David Prince is one of my favorite contemporary authors in the field of homiletics. His blog posts, book Church with Jesus as Hero, and dissertation on “The Necessity of a Christocentric Kingdom Focused Model of Expository Preaching” are clear, engaging, theologically robust, and yet eminently practical. He’s a pastor, homiletics professor, a passionate proponent of Christocentric preaching, and huge baseball fan. I mean, what’s not to like about that combination!
In a recent blog post David gave three approaches to sermon preparation “that are not usually considered as normal parts of the discussion when one thinks about how to prepare a sermon.”
One of those approaches was “Doodle the Word.”
I use the term “doodle” here rather than “draw” because no one could confuse the sketching I do in sermon preparation as legitimate art (you may be a far more capable artist than I am). Doodling helps me attempt to conceptualize the message of the sermon. I usually have the text that I will be preaching printed on a sheet of paper, and if possible, I prefer to have it all on one page so that I can see the entire text. As I think through and study the text, I simply doodle circles, highlights, lines, and a variety of other things, most of which, no other human being would be able to make sense of, on the paper. Sometimes, I also draw pictures that aid me in conceptualizing the imagery or scene of a given text. Other times, I attempt to write a rhyming verse (I am certainly no poet), trying to encapsulate the message of the text. Putting pen to paper helps me internalize my thinking in a way that a keyboard does not. This kind of creativity in sermon preparation was common with John Bunyan, John Newton, Isaac Watts, and others.
Here’s an example of the kind of doodling I do when preparing to preach on a particular text.
As you can see there’s nothing truly artistic here (like what the super creative guys over at The Bible Project are doing)–just some boxes and lines and circles. But I am engaging my hand and my head in ways that help me see, and therefore, understand the passage with greater clarity.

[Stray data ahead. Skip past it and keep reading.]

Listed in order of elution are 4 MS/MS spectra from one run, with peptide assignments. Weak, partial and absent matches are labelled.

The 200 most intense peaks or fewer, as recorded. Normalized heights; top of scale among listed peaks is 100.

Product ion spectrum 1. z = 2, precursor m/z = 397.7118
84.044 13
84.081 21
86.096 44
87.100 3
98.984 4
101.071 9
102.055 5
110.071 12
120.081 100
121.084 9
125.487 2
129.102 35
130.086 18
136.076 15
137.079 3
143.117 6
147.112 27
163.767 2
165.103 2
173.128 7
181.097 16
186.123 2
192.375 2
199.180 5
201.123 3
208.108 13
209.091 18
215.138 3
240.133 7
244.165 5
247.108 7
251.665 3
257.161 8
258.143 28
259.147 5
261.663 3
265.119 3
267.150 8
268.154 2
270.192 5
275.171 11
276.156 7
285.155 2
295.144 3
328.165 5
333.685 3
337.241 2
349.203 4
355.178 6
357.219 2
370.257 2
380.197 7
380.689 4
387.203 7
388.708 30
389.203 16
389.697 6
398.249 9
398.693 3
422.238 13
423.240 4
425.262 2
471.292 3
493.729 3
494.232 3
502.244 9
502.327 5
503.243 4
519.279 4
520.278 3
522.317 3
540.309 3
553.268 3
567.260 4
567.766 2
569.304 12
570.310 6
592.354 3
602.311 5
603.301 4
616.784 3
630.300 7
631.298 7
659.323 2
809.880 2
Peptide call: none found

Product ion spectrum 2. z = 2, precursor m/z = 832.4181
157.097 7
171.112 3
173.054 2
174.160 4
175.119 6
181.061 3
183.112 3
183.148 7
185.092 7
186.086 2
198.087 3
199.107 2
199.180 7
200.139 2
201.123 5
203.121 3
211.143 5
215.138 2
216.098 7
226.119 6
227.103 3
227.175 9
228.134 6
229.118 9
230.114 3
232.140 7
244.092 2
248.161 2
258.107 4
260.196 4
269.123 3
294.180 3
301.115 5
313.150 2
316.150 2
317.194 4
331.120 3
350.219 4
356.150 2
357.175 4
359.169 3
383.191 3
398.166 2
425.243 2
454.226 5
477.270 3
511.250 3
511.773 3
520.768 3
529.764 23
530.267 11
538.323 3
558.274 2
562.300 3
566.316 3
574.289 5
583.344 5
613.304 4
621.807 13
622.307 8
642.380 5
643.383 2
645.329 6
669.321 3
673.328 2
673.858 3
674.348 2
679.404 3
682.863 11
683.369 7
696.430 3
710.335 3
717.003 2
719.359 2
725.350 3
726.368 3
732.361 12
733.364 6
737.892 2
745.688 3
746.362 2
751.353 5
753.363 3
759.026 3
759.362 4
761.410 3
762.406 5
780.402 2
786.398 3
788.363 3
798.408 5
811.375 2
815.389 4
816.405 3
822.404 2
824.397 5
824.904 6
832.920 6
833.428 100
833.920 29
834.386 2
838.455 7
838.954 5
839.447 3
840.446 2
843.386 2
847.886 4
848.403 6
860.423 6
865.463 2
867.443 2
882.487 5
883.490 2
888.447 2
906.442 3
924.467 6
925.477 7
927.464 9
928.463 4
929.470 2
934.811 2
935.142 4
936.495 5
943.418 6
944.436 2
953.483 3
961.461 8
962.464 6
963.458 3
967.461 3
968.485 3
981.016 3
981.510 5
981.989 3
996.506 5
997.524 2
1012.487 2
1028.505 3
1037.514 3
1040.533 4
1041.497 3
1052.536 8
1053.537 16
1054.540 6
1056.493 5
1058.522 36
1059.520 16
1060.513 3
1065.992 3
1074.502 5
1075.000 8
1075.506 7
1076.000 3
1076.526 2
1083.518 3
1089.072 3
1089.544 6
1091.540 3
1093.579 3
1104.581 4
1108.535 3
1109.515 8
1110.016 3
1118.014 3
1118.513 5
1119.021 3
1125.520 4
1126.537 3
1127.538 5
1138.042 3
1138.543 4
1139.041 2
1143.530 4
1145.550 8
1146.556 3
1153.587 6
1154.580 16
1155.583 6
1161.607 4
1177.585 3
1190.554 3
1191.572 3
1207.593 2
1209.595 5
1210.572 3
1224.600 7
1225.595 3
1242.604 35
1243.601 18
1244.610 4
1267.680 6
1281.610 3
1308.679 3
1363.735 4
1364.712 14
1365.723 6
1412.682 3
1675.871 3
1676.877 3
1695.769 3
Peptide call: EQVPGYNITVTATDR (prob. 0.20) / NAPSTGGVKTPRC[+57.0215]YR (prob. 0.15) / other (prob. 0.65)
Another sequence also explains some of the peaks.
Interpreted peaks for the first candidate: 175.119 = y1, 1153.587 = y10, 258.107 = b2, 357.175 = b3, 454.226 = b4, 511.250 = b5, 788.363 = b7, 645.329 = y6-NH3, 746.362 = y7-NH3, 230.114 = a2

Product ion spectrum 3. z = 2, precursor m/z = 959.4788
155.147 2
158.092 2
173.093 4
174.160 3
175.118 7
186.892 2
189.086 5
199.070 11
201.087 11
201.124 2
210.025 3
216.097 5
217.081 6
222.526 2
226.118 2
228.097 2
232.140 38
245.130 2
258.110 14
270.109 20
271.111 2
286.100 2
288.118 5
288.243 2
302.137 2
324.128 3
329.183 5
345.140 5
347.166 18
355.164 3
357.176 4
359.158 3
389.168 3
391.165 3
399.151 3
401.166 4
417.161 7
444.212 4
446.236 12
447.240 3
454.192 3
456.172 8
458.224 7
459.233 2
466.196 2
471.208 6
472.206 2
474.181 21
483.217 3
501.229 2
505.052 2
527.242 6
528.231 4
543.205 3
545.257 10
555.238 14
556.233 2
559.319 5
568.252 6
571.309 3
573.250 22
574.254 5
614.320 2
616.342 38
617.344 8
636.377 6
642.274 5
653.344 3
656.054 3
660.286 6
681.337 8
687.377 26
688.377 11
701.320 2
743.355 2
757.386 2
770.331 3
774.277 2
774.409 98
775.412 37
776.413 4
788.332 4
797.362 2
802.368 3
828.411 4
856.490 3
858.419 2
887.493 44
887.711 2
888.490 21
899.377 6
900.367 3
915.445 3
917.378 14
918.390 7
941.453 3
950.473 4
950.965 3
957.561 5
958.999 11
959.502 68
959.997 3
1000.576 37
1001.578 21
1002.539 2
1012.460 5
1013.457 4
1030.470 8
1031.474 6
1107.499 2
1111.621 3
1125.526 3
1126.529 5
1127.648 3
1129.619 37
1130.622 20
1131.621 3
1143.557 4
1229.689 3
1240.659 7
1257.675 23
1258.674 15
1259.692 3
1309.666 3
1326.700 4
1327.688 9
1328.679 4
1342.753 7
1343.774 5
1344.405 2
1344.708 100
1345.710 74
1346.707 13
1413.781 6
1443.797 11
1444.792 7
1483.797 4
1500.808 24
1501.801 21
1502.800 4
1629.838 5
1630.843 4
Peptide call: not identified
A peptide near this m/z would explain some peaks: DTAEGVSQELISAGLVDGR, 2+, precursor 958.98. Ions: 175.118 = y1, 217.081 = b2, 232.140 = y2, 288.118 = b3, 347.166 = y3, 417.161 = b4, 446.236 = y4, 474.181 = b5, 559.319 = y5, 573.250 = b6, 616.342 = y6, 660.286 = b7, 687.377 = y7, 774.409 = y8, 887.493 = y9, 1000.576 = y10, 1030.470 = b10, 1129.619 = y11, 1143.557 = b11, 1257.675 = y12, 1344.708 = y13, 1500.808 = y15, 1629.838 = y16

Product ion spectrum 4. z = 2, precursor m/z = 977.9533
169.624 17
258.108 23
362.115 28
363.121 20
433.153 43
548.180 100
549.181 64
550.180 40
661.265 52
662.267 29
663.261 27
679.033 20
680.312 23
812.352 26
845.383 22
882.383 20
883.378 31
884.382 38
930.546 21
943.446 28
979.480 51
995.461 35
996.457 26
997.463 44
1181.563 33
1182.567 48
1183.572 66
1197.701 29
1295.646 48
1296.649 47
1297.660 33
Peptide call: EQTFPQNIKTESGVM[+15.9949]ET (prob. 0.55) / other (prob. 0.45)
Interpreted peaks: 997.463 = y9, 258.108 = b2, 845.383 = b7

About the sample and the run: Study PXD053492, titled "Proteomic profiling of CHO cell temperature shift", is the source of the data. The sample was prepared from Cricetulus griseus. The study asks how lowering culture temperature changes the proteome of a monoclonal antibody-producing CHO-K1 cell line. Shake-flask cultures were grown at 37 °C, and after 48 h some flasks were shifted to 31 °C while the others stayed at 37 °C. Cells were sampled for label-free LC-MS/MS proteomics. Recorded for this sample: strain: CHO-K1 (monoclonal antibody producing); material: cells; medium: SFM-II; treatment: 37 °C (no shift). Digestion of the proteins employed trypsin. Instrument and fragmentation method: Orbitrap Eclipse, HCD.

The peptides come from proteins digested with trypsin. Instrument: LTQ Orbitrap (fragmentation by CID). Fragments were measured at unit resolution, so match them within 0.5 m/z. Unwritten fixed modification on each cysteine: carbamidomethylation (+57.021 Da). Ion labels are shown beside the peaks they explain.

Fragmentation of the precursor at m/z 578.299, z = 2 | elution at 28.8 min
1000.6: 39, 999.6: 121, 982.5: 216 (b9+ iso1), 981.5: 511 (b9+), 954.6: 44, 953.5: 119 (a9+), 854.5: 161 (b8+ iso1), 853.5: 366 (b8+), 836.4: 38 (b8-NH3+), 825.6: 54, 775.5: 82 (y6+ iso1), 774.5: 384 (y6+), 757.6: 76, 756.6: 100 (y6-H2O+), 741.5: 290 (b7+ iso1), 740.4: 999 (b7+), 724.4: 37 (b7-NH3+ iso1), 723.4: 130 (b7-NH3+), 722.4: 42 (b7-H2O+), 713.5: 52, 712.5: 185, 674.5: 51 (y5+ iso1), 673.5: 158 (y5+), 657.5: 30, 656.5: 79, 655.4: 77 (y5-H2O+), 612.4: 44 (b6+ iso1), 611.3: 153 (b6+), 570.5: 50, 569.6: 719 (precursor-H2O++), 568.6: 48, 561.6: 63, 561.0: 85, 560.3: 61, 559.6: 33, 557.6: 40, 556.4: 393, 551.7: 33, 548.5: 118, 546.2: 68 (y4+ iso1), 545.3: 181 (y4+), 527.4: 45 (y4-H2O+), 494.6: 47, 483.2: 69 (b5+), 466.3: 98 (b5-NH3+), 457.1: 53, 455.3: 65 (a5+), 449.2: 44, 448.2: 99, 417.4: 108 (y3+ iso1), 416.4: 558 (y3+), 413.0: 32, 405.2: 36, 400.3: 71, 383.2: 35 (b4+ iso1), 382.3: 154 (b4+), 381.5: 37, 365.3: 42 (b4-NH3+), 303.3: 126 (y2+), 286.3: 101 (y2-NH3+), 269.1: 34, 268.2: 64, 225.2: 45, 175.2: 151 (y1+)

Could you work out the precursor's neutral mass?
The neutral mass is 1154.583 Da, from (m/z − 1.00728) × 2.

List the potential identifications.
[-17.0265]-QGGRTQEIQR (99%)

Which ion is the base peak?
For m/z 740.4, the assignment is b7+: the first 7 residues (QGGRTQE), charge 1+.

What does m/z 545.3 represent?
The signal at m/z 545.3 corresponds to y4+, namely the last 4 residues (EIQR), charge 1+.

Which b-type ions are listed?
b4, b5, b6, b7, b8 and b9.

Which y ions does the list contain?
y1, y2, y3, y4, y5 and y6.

- I begin by doing a structural display of the passage. This visual helps me see the passage “at a glance” and discern its organization. It also helps me understand the relationships between the individual clauses and phrases. (Mine is in English, but you might prefer to use the original languages.)
- Then I print out several copies of the display for use as I take notes.
- The first copy I use to record my own personal observations and reflections on the text.
- Subsequent copies are used as I interact with commentaries and other secondary sources. In the example above I used the display to take notes as I read through George Knight’s commentary on the Pastoral Epistles in the NIGNT series.
The display not only allows me to doodle on the text, it also allows me to verify from the text. Here’s what I mean–as I interact with the data and conclusions coming from the commentators I want to be able to see for myself from the text that what they are saying is truly biblical. So I am constantly glancing back and forth between the text of Scripture and the words of the commentator. Can they convince me based on the details of the text or context that what they are arguing for is accurate?
Doodling on the text keeps the details of the text before me.
Doodling on the text keeps me from mindlessly embracing what some guy with a Ph.D. says without Berean-like verification.
So, preacher, perhaps it’s time you doo some doodling.
Question: Do you doodle as part of your sermon preparation? What kind of doodling do you do? Have you found it helpful?